Deals on Wheels: China’s Coffee Delivery Schemes Go Head to Head

By Edoardo Donati Fogliazza, additional reporting by Jonty Dixon, July 19, 2018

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Walking on your own two feet to Starbucks? That’s so 2017. China’s new – and increasingly cutthroat – coffee delivery services made headlines recently after newcomer Luckin Coffee threatened to sue Starbucks for ‘unfair competition.’ 

If you’ve taken, say, an elevator ride lately, or just a walk anywhere within the Third Ring, you’ve probably seen an ad for Luckin. 

Founded just last November, the company has already opened more than 500 stores in 15 cities (for comparison, Costa took 12 years to open its 400 stores on the Mainland). 

Though Luckin’s most direct competitor is closer to home: Coffee Box is a popular delivery brand that’s been around since 2016. We tested both services to see if they live up to the hype. 

Luckin Coffee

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The order
You can visit the physical stores that are popping up like mushrooms all around town, but most people download the Luckin app to order in.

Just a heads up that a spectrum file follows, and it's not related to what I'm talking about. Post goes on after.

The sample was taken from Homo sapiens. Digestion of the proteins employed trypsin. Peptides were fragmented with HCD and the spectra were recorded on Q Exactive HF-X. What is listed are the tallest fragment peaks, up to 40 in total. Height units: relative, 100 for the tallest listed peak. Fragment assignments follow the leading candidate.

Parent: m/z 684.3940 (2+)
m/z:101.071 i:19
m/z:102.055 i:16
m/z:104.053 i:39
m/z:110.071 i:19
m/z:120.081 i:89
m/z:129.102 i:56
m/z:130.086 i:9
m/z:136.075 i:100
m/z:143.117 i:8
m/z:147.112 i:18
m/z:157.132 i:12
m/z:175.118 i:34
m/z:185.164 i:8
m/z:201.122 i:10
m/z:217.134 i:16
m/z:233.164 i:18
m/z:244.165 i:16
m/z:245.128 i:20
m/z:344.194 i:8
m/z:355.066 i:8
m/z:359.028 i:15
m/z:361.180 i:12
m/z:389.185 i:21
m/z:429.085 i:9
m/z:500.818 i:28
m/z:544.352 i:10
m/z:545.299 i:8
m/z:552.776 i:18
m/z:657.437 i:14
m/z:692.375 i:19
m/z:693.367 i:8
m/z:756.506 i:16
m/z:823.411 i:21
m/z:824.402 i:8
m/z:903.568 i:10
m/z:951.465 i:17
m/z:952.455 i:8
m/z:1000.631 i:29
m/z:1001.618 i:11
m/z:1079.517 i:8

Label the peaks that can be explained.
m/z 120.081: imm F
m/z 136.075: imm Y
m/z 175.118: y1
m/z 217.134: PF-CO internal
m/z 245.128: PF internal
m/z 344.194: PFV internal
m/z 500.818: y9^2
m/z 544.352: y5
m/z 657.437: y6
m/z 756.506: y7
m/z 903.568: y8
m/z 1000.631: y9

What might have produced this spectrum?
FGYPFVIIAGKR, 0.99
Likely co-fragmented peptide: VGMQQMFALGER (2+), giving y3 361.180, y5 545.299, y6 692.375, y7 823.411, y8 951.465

The coffee
Freshly ground, a solid Starbucks dupe (RMB20-30, plus RMB6 for delivery). 

The deal
Your first coffee is free. The rest are buy-two-get-one free. Vouchers are buy-five-get-five free (!). You get discounts for posting about Luckin on WeChat moments, too. Basically, there is no reason to ever pay full price for a Luckin coffee. 

The delivery
If it takes longer than 30 minutes, your coffee is free – though ours arrived just 10 minutes after ordering on the app. 

The goss
Even before threatening to sue Starbucks, Luckin was already known for the brazenness of their marketing stunts. Having movie star Tang Wei leisurely walking a pet shark (brought to life by special effects) in their video commercial is definitely a highlight.

Coffee Box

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The order
Order on their WeChat mini-program, or on established delivery apps like Meituan. 

The coffee
Decent, but even their ‘bulletproof’ blend lacks sufficient flavor (RMB22-35, plus RMB5 for delivery). Also, it comes in a box. That’s kind of the whole point. 

The deal
Your first order is free. You can also buy-one-get-one when delivering a coffee to a friend. 

The delivery
With roughly 100 ‘coffee stations’ in Beijing, Shanghai and Guangzhou, Coffee Box promises its delivery will never exceed 30 minutes (though ours took longer than Luckin’s 10). 

The goss
Coffee Box used to deliver for Starbucks and Costa. But after collecting data on users’ habits and needs, they decided they could do the same – and better – delivering their own coffee.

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